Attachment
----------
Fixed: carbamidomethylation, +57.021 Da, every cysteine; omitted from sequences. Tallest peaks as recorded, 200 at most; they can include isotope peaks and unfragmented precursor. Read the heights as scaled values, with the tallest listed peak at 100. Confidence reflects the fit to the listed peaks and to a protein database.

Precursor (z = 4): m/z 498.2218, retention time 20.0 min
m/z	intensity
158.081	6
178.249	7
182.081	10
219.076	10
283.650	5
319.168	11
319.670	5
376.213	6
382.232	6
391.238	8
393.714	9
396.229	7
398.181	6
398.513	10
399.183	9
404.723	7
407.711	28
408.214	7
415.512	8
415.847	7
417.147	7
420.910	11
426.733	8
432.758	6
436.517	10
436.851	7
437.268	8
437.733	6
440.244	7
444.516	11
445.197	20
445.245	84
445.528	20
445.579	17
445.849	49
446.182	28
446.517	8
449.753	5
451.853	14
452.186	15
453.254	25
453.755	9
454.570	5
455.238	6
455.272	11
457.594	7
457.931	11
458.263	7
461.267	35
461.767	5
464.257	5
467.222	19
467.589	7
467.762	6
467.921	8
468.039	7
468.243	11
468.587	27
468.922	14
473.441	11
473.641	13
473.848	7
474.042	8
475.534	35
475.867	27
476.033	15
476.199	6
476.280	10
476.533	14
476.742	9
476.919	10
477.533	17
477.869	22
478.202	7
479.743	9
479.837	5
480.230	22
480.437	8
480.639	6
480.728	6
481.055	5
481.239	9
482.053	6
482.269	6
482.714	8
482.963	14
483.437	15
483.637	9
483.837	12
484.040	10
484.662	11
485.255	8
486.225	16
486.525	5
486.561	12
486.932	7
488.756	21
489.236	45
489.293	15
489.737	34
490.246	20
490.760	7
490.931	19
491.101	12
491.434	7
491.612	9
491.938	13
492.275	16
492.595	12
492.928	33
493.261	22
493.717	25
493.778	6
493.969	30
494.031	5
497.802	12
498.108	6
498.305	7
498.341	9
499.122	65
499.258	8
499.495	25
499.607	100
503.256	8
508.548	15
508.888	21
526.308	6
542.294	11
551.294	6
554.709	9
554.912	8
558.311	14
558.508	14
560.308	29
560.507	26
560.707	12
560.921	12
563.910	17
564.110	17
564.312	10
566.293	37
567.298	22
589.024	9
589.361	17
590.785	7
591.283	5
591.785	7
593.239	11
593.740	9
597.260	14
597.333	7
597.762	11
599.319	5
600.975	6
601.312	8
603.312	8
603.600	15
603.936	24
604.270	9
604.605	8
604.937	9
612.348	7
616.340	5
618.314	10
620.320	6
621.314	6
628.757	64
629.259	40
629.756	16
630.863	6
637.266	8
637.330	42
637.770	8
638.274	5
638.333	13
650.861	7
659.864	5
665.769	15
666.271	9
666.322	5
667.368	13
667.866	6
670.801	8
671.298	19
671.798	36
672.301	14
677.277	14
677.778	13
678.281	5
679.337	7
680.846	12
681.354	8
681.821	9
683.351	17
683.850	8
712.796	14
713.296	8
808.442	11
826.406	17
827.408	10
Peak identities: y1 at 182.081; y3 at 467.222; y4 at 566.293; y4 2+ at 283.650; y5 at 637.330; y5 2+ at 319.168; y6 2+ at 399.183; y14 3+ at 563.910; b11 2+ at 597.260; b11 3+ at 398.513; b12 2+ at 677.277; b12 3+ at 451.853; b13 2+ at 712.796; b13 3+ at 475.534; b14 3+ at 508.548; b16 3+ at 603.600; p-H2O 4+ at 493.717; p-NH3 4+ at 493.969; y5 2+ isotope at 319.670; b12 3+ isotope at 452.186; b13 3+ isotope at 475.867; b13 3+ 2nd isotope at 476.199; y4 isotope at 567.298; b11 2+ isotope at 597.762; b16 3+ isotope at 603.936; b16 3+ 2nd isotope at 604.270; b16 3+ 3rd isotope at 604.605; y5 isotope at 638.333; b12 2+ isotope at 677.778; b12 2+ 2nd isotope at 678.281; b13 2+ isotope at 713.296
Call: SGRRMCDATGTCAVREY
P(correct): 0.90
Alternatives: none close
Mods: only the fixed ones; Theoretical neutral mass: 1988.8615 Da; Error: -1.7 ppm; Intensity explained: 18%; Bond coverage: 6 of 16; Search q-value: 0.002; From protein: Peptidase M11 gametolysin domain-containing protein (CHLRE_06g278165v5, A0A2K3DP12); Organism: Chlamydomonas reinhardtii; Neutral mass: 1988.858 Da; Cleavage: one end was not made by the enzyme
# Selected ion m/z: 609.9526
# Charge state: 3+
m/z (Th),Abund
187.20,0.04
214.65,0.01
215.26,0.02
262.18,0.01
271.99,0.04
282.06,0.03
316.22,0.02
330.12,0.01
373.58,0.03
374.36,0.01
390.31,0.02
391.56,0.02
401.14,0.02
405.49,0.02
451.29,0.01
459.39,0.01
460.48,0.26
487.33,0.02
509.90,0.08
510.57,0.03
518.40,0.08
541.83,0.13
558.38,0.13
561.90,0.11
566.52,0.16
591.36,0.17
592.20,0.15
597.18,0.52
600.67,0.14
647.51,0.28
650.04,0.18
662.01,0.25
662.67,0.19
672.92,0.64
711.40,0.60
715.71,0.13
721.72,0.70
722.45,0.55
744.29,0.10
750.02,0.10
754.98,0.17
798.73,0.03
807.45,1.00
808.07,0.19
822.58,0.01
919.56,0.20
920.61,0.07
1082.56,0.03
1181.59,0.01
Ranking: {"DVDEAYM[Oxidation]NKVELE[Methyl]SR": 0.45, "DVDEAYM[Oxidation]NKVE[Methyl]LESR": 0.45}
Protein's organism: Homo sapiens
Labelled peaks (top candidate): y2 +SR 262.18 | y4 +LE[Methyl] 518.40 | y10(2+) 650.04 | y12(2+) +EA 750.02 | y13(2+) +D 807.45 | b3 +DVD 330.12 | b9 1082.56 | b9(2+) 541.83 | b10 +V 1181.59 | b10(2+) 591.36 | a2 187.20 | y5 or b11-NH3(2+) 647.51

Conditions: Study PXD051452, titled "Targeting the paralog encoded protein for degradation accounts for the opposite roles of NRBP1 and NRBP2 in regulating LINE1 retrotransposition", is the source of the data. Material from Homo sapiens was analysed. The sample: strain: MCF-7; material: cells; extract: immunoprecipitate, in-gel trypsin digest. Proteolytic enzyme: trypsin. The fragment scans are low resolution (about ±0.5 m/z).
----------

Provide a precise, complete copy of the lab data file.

Fixed: carbamidomethylation, +57.021 Da, every cysteine; omitted from sequences. Tallest peaks as recorded, 200 at most; they can include isotope peaks and unfragmented precursor. Read the heights as scaled values, with the tallest listed peak at 100. Confidence reflects the fit to the listed peaks and to a protein database.

Precursor (z = 4): m/z 498.2218, retention time 20.0 min
m/z	intensity
158.081	6
178.249	7
182.081	10
219.076	10
283.650	5
319.168	11
319.670	5
376.213	6
382.232	6
391.238	8
393.714	9
396.229	7
398.181	6
398.513	10
399.183	9
404.723	7
407.711	28
408.214	7
415.512	8
415.847	7
417.147	7
420.910	11
426.733	8
432.758	6
436.517	10
436.851	7
437.268	8
437.733	6
440.244	7
444.516	11
445.197	20
445.245	84
445.528	20
445.579	17
445.849	49
446.182	28
446.517	8
449.753	5
451.853	14
452.186	15
453.254	25
453.755	9
454.570	5
455.238	6
455.272	11
457.594	7
457.931	11
458.263	7
461.267	35
461.767	5
464.257	5
467.222	19
467.589	7
467.762	6
467.921	8
468.039	7
468.243	11
468.587	27
468.922	14
473.441	11
473.641	13
473.848	7
474.042	8
475.534	35
475.867	27
476.033	15
476.199	6
476.280	10
476.533	14
476.742	9
476.919	10
477.533	17
477.869	22
478.202	7
479.743	9
479.837	5
480.230	22
480.437	8
480.639	6
480.728	6
481.055	5
481.239	9
482.053	6
482.269	6
482.714	8
482.963	14
483.437	15
483.637	9
483.837	12
484.040	10
484.662	11
485.255	8
486.225	16
486.525	5
486.561	12
486.932	7
488.756	21
489.236	45
489.293	15
489.737	34
490.246	20
490.760	7
490.931	19
491.101	12
491.434	7
491.612	9
491.938	13
492.275	16
492.595	12
492.928	33
493.261	22
493.717	25
493.778	6
493.969	30
494.031	5
497.802	12
498.108	6
498.305	7
498.341	9
499.122	65
499.258	8
499.495	25
499.607	100
503.256	8
508.548	15
508.888	21
526.308	6
542.294	11
551.294	6
554.709	9
554.912	8
558.311	14
558.508	14
560.308	29
560.507	26
560.707	12
560.921	12
563.910	17
564.110	17
564.312	10
566.293	37
567.298	22
589.024	9
589.361	17
590.785	7
591.283	5
591.785	7
593.239	11
593.740	9
597.260	14
597.333	7
597.762	11
599.319	5
600.975	6
601.312	8
603.312	8
603.600	15
603.936	24
604.270	9
604.605	8
604.937	9
612.348	7
616.340	5
618.314	10
620.320	6
621.314	6
628.757	64
629.259	40
629.756	16
630.863	6
637.266	8
637.330	42
637.770	8
638.274	5
638.333	13
650.861	7
659.864	5
665.769	15
666.271	9
666.322	5
667.368	13
667.866	6
670.801	8
671.298	19
671.798	36
672.301	14
677.277	14
677.778	13
678.281	5
679.337	7
680.846	12
681.354	8
681.821	9
683.351	17
683.850	8
712.796	14
713.296	8
808.442	11
826.406	17
827.408	10
Peak identities: y1 at 182.081; y3 at 467.222; y4 at 566.293; y4 2+ at 283.650; y5 at 637.330; y5 2+ at 319.168; y6 2+ at 399.183; y14 3+ at 563.910; b11 2+ at 597.260; b11 3+ at 398.513; b12 2+ at 677.277; b12 3+ at 451.853; b13 2+ at 712.796; b13 3+ at 475.534; b14 3+ at 508.548; b16 3+ at 603.600; p-H2O 4+ at 493.717; p-NH3 4+ at 493.969; y5 2+ isotope at 319.670; b12 3+ isotope at 452.186; b13 3+ isotope at 475.867; b13 3+ 2nd isotope at 476.199; y4 isotope at 567.298; b11 2+ isotope at 597.762; b16 3+ isotope at 603.936; b16 3+ 2nd isotope at 604.270; b16 3+ 3rd isotope at 604.605; y5 isotope at 638.333; b12 2+ isotope at 677.778; b12 2+ 2nd isotope at 678.281; b13 2+ isotope at 713.296
Call: SGRRMCDATGTCAVREY
P(correct): 0.90
Alternatives: none close
Mods: only the fixed ones; Theoretical neutral mass: 1988.8615 Da; Error: -1.7 ppm; Intensity explained: 18%; Bond coverage: 6 of 16; Search q-value: 0.002; From protein: Peptidase M11 gametolysin domain-containing protein (CHLRE_06g278165v5, A0A2K3DP12); Organism: Chlamydomonas reinhardtii; Neutral mass: 1988.858 Da; Cleavage: one end was not made by the enzyme
# Selected ion m/z: 609.9526
# Charge state: 3+
m/z (Th),Abund
187.20,0.04
214.65,0.01
215.26,0.02
262.18,0.01
271.99,0.04
282.06,0.03
316.22,0.02
330.12,0.01
373.58,0.03
374.36,0.01
390.31,0.02
391.56,0.02
401.14,0.02
405.49,0.02
451.29,0.01
459.39,0.01
460.48,0.26
487.33,0.02
509.90,0.08
510.57,0.03
518.40,0.08
541.83,0.13
558.38,0.13
561.90,0.11
566.52,0.16
591.36,0.17
592.20,0.15
597.18,0.52
600.67,0.14
647.51,0.28
650.04,0.18
662.01,0.25
662.67,0.19
672.92,0.64
711.40,0.60
715.71,0.13
721.72,0.70
722.45,0.55
744.29,0.10
750.02,0.10
754.98,0.17
798.73,0.03
807.45,1.00
808.07,0.19
822.58,0.01
919.56,0.20
920.61,0.07
1082.56,0.03
1181.59,0.01
Ranking: {"DVDEAYM[Oxidation]NKVELE[Methyl]SR": 0.45, "DVDEAYM[Oxidation]NKVE[Methyl]LESR": 0.45}
Protein's organism: Homo sapiens
Labelled peaks (top candidate): y2 +SR 262.18 | y4 +LE[Methyl] 518.40 | y10(2+) 650.04 | y12(2+) +EA 750.02 | y13(2+) +D 807.45 | b3 +DVD 330.12 | b9 1082.56 | b9(2+) 541.83 | b10 +V 1181.59 | b10(2+) 591.36 | a2 187.20 | y5 or b11-NH3(2+) 647.51

Conditions: Study PXD051452, titled "Targeting the paralog encoded protein for degradation accounts for the opposite roles of NRBP1 and NRBP2 in regulating LINE1 retrotransposition", is the source of the data. Material from Homo sapiens was analysed. The sample: strain: MCF-7; material: cells; extract: immunoprecipitate, in-gel trypsin digest. Proteolytic enzyme: trypsin. The fragment scans are low resolution (about ±0.5 m/z).